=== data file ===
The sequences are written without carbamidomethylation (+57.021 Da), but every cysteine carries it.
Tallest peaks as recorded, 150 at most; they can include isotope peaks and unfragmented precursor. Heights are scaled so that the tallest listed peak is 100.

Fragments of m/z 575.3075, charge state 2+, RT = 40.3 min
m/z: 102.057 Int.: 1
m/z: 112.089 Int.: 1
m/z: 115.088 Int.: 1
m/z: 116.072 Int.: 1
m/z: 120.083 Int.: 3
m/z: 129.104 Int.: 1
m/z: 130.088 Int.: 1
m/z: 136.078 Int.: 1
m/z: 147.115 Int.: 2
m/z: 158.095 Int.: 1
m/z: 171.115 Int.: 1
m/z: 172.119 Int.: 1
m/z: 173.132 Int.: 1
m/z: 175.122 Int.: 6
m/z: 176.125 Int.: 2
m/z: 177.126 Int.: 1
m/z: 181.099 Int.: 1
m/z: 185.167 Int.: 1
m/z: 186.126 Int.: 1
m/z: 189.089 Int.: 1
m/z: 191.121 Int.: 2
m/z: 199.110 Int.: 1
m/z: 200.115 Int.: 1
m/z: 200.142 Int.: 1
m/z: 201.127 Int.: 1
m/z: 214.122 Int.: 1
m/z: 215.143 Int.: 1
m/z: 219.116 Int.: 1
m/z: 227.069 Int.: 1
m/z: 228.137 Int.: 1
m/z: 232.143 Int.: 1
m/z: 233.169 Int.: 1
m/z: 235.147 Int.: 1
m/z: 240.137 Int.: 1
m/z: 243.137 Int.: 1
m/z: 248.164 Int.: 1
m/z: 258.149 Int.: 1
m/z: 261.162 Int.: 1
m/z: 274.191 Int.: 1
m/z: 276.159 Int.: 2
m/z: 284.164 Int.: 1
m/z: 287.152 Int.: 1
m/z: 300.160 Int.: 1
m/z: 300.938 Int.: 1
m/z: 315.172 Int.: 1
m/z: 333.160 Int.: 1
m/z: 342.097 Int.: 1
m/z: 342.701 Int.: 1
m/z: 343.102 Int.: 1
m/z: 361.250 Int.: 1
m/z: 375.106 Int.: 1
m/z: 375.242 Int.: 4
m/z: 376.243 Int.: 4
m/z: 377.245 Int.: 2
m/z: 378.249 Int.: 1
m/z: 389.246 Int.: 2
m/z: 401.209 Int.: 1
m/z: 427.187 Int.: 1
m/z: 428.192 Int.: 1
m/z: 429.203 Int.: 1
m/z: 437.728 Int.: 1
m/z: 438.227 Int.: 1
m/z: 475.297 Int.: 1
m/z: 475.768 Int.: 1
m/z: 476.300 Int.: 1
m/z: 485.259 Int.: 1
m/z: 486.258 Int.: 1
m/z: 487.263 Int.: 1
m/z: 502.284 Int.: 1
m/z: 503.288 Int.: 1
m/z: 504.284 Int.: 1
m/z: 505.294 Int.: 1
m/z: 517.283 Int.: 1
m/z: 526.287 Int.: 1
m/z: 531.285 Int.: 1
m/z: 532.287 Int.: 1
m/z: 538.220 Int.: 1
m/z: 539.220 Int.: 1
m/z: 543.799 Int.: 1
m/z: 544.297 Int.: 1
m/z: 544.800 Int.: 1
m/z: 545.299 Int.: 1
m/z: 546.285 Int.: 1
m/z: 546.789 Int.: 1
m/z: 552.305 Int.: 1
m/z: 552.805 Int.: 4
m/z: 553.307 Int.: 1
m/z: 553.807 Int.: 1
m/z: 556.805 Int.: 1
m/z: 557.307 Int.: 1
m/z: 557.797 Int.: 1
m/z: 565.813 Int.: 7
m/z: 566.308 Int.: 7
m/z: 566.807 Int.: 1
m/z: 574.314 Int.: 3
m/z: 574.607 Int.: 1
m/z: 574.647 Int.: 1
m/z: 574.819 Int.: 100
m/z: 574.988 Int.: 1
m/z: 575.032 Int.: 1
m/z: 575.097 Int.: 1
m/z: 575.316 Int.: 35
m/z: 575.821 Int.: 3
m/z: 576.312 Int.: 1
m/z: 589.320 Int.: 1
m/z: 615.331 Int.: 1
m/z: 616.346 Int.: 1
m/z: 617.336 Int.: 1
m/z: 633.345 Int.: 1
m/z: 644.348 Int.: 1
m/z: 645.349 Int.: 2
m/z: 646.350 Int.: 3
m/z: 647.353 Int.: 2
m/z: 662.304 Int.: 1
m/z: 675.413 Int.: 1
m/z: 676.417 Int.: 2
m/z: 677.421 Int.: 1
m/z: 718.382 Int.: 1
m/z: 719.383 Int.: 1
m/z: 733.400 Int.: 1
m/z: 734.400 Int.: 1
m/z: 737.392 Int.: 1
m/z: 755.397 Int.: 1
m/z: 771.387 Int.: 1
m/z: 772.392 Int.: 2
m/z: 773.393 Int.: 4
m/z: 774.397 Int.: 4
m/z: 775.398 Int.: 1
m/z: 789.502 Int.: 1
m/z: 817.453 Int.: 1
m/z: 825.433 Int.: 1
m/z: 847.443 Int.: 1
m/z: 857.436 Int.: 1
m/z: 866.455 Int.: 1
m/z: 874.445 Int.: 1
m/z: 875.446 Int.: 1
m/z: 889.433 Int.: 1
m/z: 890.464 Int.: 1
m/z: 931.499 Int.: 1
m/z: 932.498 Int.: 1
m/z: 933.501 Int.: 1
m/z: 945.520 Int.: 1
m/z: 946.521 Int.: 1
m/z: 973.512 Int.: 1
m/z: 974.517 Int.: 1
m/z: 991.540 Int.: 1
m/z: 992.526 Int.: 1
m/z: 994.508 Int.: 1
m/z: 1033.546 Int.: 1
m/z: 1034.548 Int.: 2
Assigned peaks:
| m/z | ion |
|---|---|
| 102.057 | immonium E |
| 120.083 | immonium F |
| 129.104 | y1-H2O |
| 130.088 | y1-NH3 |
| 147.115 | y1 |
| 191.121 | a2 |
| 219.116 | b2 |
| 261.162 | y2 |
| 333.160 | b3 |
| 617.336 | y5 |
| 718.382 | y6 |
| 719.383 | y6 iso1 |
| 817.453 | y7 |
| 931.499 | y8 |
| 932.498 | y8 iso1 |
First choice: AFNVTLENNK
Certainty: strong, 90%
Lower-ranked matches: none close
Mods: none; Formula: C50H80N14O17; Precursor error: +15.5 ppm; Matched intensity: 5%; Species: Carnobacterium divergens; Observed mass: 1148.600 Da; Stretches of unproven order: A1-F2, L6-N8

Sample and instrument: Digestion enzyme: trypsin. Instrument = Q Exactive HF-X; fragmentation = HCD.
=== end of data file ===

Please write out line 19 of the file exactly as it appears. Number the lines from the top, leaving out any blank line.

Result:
m/z: 177.126 Int.: 1